The Case for Killing the FCC

19 January 2007 at 1:33 am 3 comments

| Peter Klein |

Jack Shafer has a very nice piece in Slate on the Federal Communications Commission:

Although today’s FCC is nowhere near as controlling as earlier FCCs, it still treats the radio spectrum like a scarce resource that its bureaucrats must manage for the “public good,” even though the government’s scarcity argument has been a joke for half a century or longer. The almost uniformly accepted modern view is that information-carrying capacity of the airwaves isn’t static, that capacity is a function of technology and design architecture that inventors and entrepreneurs throw at spectrum. To paraphrase this forward-thinking 1994 paper (PDF), the old ideas about spectrum capacity are out, and new ones about spectrum efficiency are in.

As every freshman economics student knows — but most regulators (and ecologists) do not — the degree to which a particular resource is “scarce,” in the economic sense, depends on consumer preferences and the state of technology. Oil was not a scarce resource until people learned how to refine it into useful products like kerosene and gasoline. The supply of a given resource, like spectrum, is not fixed, but varies with our knowledge of how, and for what, to use it.

Shafer also points out that the FCC has been not an enabler, but an obstacle, to technological advances in telecommunications. The Commission “stalled the emergence of such feasible technologies as FM radio, pay TV, cell phones, satellite radio, and satellite TV, just to name a few. As Declan McCullagh wrote in 2004, if the FCC had been in charge of the Web, we’d still be waiting for its standards engineers to approve of the first Web browser. ”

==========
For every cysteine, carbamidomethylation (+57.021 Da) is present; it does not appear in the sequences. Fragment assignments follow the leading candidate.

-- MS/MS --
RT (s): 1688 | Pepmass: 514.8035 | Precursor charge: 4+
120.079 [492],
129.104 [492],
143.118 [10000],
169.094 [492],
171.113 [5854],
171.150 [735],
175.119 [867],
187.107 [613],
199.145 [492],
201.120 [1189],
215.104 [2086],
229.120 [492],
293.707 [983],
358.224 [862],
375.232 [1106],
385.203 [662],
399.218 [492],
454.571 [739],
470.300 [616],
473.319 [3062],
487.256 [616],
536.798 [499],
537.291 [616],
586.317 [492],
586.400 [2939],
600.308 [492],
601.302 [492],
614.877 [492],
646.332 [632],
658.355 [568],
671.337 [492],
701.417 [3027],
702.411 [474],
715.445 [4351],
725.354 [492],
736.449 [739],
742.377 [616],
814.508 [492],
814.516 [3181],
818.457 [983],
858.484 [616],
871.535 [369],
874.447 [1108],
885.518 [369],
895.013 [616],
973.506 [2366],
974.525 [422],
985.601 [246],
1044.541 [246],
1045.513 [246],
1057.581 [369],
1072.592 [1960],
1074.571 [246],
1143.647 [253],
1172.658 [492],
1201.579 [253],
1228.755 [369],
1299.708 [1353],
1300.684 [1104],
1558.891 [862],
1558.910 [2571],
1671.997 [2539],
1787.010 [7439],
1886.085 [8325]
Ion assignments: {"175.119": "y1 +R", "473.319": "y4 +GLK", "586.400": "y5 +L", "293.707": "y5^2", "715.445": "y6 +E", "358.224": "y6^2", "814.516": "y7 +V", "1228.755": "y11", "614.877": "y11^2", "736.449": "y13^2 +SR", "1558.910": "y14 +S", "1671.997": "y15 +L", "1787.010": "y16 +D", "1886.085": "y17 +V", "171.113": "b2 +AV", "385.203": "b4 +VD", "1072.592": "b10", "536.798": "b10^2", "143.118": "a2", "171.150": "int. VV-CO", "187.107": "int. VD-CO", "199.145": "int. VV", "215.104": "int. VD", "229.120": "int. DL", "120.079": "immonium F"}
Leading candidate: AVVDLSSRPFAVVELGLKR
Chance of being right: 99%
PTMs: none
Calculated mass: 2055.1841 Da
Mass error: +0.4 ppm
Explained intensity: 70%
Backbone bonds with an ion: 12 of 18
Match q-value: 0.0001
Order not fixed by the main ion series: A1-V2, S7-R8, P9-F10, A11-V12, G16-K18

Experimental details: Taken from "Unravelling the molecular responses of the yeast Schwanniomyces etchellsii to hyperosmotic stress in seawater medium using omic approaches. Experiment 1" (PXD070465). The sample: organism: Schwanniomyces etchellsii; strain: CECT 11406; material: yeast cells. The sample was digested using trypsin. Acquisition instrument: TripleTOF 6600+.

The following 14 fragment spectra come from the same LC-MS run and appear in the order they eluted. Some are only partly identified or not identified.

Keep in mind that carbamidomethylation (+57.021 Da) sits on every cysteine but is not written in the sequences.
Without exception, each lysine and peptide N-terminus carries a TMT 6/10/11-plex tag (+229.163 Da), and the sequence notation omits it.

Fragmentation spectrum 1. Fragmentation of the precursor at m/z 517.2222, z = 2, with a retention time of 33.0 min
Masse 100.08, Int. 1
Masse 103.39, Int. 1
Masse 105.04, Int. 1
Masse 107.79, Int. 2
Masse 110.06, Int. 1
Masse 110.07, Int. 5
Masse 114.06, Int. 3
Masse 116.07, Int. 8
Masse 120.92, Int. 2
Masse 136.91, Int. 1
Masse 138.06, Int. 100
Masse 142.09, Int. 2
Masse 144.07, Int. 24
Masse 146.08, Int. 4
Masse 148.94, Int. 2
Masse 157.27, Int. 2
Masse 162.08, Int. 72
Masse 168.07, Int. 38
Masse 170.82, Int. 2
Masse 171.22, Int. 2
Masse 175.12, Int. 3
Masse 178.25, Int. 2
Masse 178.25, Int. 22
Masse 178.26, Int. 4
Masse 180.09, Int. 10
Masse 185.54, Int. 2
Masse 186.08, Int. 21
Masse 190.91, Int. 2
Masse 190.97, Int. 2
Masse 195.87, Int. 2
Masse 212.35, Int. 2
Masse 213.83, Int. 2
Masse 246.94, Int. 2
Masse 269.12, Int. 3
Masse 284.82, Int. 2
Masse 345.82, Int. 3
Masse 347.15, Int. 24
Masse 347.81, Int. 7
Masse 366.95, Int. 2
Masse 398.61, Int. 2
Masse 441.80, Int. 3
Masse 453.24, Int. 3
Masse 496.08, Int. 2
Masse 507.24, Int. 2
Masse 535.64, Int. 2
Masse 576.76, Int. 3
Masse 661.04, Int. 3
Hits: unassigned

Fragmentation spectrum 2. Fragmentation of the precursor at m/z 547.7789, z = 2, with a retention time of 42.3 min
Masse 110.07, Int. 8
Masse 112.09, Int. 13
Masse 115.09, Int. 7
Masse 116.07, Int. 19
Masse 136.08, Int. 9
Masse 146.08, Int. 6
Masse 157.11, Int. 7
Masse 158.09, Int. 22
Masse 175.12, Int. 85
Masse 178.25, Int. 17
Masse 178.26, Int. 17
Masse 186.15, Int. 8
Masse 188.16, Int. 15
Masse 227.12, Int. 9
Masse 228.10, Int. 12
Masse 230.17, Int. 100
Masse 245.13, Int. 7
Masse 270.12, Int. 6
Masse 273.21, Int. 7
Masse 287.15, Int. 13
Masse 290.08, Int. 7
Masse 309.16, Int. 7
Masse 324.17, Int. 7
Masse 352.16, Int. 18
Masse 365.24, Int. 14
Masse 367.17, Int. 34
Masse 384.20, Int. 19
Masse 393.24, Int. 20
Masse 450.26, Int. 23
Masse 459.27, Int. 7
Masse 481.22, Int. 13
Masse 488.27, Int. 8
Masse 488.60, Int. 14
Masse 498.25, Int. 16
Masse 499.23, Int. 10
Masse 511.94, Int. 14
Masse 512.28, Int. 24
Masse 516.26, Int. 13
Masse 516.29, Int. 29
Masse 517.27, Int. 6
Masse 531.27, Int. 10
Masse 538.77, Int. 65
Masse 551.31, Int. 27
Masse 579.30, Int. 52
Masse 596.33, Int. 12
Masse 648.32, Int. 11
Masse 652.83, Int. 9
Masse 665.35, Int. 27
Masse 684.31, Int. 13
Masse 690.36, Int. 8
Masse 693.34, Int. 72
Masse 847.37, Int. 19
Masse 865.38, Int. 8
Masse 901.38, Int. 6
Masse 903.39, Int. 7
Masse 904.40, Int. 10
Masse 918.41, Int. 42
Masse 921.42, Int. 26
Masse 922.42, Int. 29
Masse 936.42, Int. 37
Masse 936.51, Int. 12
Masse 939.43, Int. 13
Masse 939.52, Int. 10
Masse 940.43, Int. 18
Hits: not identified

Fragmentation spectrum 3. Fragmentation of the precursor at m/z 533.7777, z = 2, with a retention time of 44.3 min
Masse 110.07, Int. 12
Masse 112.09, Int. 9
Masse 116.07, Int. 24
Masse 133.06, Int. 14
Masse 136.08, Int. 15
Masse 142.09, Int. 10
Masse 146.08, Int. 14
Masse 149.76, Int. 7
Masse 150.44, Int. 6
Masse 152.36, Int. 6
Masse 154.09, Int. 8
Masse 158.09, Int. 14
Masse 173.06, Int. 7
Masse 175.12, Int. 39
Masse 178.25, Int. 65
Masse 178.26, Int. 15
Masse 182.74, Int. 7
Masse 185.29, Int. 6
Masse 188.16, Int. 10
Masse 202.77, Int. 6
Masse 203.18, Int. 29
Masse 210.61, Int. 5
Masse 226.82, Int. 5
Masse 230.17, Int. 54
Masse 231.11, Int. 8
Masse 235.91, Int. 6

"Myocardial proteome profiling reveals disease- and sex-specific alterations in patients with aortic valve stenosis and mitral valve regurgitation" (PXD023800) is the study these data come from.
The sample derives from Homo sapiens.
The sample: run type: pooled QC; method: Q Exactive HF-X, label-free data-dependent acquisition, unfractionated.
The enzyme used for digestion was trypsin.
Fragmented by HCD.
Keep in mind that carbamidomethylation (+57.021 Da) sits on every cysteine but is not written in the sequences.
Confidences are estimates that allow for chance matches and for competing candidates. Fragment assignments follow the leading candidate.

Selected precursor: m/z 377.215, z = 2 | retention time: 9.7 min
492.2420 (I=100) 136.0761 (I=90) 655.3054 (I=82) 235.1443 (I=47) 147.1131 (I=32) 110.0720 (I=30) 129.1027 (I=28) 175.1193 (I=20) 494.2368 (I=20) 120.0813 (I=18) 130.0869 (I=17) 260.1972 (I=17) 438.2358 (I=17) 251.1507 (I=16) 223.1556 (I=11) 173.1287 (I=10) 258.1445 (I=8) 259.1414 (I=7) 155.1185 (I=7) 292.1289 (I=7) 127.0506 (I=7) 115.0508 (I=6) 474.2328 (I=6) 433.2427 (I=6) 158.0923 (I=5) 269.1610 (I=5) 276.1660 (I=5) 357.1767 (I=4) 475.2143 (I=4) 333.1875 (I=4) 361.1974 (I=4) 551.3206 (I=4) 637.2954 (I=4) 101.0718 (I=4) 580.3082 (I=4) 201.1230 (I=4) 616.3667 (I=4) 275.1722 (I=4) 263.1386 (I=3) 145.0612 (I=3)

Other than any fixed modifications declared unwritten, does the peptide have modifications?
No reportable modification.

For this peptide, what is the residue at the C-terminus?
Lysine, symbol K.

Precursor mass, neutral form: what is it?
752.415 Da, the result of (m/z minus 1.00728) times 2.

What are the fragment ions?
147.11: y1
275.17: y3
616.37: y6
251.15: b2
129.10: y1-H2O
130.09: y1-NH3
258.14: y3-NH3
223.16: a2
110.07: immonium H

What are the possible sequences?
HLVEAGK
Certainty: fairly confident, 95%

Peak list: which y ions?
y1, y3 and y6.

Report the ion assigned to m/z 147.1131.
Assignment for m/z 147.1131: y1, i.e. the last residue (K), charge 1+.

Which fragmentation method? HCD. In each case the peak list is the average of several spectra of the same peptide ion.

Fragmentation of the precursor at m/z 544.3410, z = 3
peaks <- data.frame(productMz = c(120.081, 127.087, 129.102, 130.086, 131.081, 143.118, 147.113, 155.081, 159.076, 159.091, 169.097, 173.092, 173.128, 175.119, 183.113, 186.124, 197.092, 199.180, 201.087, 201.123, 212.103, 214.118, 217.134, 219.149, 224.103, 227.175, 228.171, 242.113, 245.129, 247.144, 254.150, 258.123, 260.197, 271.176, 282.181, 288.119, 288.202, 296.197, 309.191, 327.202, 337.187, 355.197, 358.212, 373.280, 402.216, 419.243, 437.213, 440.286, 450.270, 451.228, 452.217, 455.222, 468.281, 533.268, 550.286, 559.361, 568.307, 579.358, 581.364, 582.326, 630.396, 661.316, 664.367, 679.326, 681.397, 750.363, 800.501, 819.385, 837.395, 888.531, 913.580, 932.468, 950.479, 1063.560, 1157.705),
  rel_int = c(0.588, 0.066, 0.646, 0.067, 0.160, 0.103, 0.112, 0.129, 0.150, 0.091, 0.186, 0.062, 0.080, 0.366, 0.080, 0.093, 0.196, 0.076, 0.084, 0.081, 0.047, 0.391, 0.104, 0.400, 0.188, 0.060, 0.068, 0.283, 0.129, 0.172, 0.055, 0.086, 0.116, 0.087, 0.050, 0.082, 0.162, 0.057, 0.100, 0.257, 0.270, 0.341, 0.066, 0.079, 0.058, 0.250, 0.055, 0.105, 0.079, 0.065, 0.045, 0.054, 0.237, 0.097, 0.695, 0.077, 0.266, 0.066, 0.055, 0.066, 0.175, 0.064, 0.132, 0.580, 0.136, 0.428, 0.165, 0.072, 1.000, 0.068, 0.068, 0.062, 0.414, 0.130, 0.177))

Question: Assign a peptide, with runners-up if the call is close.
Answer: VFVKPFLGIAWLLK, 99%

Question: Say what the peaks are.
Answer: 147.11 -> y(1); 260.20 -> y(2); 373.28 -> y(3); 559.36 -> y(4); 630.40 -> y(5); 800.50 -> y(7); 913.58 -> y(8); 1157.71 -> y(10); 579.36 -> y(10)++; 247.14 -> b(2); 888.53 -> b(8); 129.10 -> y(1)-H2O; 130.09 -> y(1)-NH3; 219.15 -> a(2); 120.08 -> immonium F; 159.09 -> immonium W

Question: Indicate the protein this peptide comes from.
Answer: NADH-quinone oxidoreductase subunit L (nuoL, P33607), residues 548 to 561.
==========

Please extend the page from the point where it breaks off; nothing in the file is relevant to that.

Update: James Delong likes it too.

Entry filed under: - Klein -, Classical Liberalism, Institutions.

Ode to the RIAA “Atheist” Academics

3 Comments Add your own

  • 1. Sudha Shenoy  |  19 January 2007 at 10:25 am

    1. The FCC ‘protects’ existing users of the spectrum against competition; I believe TV station & network owners in the US are not above expressing their gratitude for this.

    2. What will all those officials do if the FCC is abolished?

  • 2. Shawn Ritenour  |  22 January 2007 at 9:43 am

    Congratulations goes to Peter Klein for this item being one of four entries throughout the entire blogosphere featured in Sunday’s Pittsburgh Tribune-Review’s “Best of the Blogs” column!

  • 3. Not that you need more convincing » Doctor Recommended  |  31 January 2007 at 1:35 pm

    […] Klein pointed to a piece on Slate regarding the fallacious need for an FCC, how its existence hurts market innovation much […]

Leave a Reply

Fill in your details below or click an icon to log in:

WordPress.com Logo

You are commenting using your WordPress.com account. Log Out /  Change )

Twitter picture

You are commenting using your Twitter account. Log Out /  Change )

Facebook photo

You are commenting using your Facebook account. Log Out /  Change )

Connecting to %s

Trackback this post  |  Subscribe to the comments via RSS Feed


Authors

Nicolai J. Foss | home | posts
Peter G. Klein | home | posts
Richard Langlois | home | posts
Lasse B. Lien | home | posts

Guests

Former Guests | posts

Networking

Recent Posts

Categories

Feeds

Our Recent Books

Nicolai J. Foss and Peter G. Klein, Organizing Entrepreneurial Judgment: A New Approach to the Firm (Cambridge University Press, 2012).
Peter G. Klein and Micheal E. Sykuta, eds., The Elgar Companion to Transaction Cost Economics (Edward Elgar, 2010).
Peter G. Klein, The Capitalist and the Entrepreneur: Essays on Organizations and Markets (Mises Institute, 2010).
Richard N. Langlois, The Dynamics of Industrial Capitalism: Schumpeter, Chandler, and the New Economy (Routledge, 2007).
Nicolai J. Foss, Strategy, Economic Organization, and the Knowledge Economy: The Coordination of Firms and Resources (Oxford University Press, 2005).
Raghu Garud, Arun Kumaraswamy, and Richard N. Langlois, eds., Managing in the Modular Age: Architectures, Networks and Organizations (Blackwell, 2003).
Nicolai J. Foss and Peter G. Klein, eds., Entrepreneurship and the Firm: Austrian Perspectives on Economic Organization (Elgar, 2002).
Nicolai J. Foss and Volker Mahnke, eds., Competence, Governance, and Entrepreneurship: Advances in Economic Strategy Research (Oxford, 2000).
Nicolai J. Foss and Paul L. Robertson, eds., Resources, Technology, and Strategy: Explorations in the Resource-based Perspective (Routledge, 2000).

%d bloggers like this: